The final twist in the tale is that Joe will be running an official Forbidden Planet blog as part of his new job.
The company will be using the blog to communicate with customers, says Joe, as well as sharing new book titles they are excited about between issues of a quarterly magazine (Joe will write for that as well).
The message of the article is that both bloggers and companies should take note:
Blogs are growing in influence within and beyond the “blogosphere”. But most bloggers are not aware of the dangers they face when casually turning in what they think is a harmless account of their day at work. No matter how well intentioned, the blogger is usually the loser. And bloggers and employers clearly need to understand each other better before the word dooced is heard more often.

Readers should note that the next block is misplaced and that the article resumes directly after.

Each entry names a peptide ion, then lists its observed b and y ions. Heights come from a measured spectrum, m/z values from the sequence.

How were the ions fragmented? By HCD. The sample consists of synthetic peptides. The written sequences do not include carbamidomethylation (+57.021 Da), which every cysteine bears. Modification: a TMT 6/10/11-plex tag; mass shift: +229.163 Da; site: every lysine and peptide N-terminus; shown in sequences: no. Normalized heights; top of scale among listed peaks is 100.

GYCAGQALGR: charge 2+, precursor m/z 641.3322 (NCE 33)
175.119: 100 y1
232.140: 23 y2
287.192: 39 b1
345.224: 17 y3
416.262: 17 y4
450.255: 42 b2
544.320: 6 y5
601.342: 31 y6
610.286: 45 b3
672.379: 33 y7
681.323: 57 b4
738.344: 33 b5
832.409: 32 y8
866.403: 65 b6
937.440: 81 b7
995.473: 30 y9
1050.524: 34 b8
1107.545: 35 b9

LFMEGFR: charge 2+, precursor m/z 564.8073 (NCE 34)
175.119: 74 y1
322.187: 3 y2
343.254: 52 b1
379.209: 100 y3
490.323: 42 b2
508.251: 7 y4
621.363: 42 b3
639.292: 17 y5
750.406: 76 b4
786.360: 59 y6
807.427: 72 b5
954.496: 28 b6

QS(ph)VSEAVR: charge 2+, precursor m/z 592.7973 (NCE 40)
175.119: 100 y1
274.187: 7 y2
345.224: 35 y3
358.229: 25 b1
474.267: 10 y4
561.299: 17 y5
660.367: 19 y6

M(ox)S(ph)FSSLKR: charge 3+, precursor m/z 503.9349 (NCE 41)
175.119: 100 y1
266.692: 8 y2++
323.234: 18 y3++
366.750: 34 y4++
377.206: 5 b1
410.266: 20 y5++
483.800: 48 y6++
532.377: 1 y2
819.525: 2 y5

This was something we expected all along and hence our ‘bloglaw’ development. It did not take long to work out that if we tried to get companies to open up and let their employees communicate on their behalf (as it should be in the first place), the concern will be that of control of legal implications and reputation. Our position so far is that the benefits of blogging far outweight the risks, which although there, are also managable. Forewarned, forarmed…
If you’re in Britain and into interactive marketing and business, you may have noticed tBBC’s own Adriana Cronin-Lukas featured in a two-page spread in the latest issue of New Media Age magazine, out today. In an interview with NMA editor Michael Nutley that touches on emergent branding via blogs, using blogs in internal communications, and commerical use of blogs in general, Adriana, whom Nutley describes as “on a mission,” pulls no punches - hence the title:
Yep, we’ve been accused of that a time or two - and not just in our own blog comments. So well done to Adriana for very clearly speaking her mind, and thanks to Michael Nutley for using so much of it as direct quotations in the article. Now, we just have to get Adriana back to London from LA so she can read the piece for herself…